Peripartum Evaluation and Assessment of the Pelvic Floor around Delivery (PEAPOD) Clinic
At Prentice Women’s Hospital, over 11,000 women each year give birth. The birth of a child can be a hectic and overwhelming time for new moms, and pelvic floor complications are not always addressed.
With this incredibly high delivery volume, Northwestern Medicine’s Division of Female Pelvic Medicine and Reconstructive Surgery faculty are in a unique position to offer comprehensive specialty care for women’s pelvic floor needs before, during, and after pregnancy.
Designed to help pregnant women and new moms receive specialized care sooner than a standard six-week postpartum appointment, Northwestern Medicine's PEAPOD clinic is a unique program in Chicago and its suburbs with its focus on the peripartum care of women who experience pelvic floor symptoms. Within this innovative, transdisciplinary care program for new mothers, the urogynecologists work cooperatively with obstetrician-gynecologists to provide comprehensive care plans for these women.
The Northwestern Medicine Peripartum Evaluation and Assessment of the Pelvic Floor around Delivery (PEAPOD) Clinic consists of experts from various backgrounds to adequately address, evaluate and manage the needs of all of our pregnant and postpartum patients. We have developed a multi-faceted program to accomplish the best care possible for new mothers, and our team includes Female Pelvic Medicine and Reconstructive Surgery physicians, physical therapists, psychologists, and sex counselors.
When to Seek Care
Many women begin experiencing pelvic floor symptoms during their pregnancy. While some of these symptoms will resolve after delivery, many women have bothersome symptoms that can be addressed during pregnancy and should be discussed with a primary obstetrician-gynecologist.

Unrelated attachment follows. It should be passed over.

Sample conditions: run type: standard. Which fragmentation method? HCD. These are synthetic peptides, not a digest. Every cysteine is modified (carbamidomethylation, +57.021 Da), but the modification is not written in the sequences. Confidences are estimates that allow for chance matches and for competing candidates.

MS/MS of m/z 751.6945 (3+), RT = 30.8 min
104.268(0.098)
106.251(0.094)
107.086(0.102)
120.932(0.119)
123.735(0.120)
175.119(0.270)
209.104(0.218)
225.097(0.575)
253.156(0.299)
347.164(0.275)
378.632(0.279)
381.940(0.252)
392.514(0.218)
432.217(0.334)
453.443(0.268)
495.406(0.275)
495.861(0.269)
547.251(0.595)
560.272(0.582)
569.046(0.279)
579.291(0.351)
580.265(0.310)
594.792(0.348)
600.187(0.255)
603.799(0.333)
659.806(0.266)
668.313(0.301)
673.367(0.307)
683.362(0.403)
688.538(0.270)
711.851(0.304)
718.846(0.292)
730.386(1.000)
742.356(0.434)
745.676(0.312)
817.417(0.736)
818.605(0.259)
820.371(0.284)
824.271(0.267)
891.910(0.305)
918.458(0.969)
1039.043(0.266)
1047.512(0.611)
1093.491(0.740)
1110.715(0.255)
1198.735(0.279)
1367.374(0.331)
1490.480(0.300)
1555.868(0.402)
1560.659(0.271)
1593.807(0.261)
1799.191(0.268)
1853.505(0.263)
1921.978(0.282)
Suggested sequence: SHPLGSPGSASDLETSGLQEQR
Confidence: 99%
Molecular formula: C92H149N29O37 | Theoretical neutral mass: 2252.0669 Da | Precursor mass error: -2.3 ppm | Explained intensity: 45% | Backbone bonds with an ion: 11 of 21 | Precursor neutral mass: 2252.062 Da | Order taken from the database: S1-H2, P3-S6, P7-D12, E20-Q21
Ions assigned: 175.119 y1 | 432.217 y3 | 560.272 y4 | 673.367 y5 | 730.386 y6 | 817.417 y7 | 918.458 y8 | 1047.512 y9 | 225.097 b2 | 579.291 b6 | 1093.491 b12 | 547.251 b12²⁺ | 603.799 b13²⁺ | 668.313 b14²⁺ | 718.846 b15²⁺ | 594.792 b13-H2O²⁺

Obstetrician-gynecologists may recommend that women consult with one of the urogynecologists in the Peripartum Evaluation and Assessment of the Pelvic Floor around Delivery (PEAPOD) Clinic during pregnancy or after delivery.
We recommend that women with severe obstetric lacerations or tears be seen within one week of delivery. Our multidisciplinary team comes together weekly to care for all pregnant or recently delivered women to accommodate that need. Often, we find that patients only require one visit to reassure them that they are healing correctly. However, if a patient has a more complicated recovery, she may be seen multiple times. Once a patient has recovered properly, she will resume care with her primary obstetrician-gynecologist.
One of the urogynecologists in the PEAPOD clinic may conduct additional tests of your pelvic floor and anal sphincter muscles, including:
Many women experience new, bothersome pelvic floor symptoms during their pregnancy or after their delivery. In fact, one in three women develop urinary incontinence during or after pregnancy. A more detailed list of the problems women can experience includes:
Risk factors for developing a severe obstetric anal sphincter laceration include the following: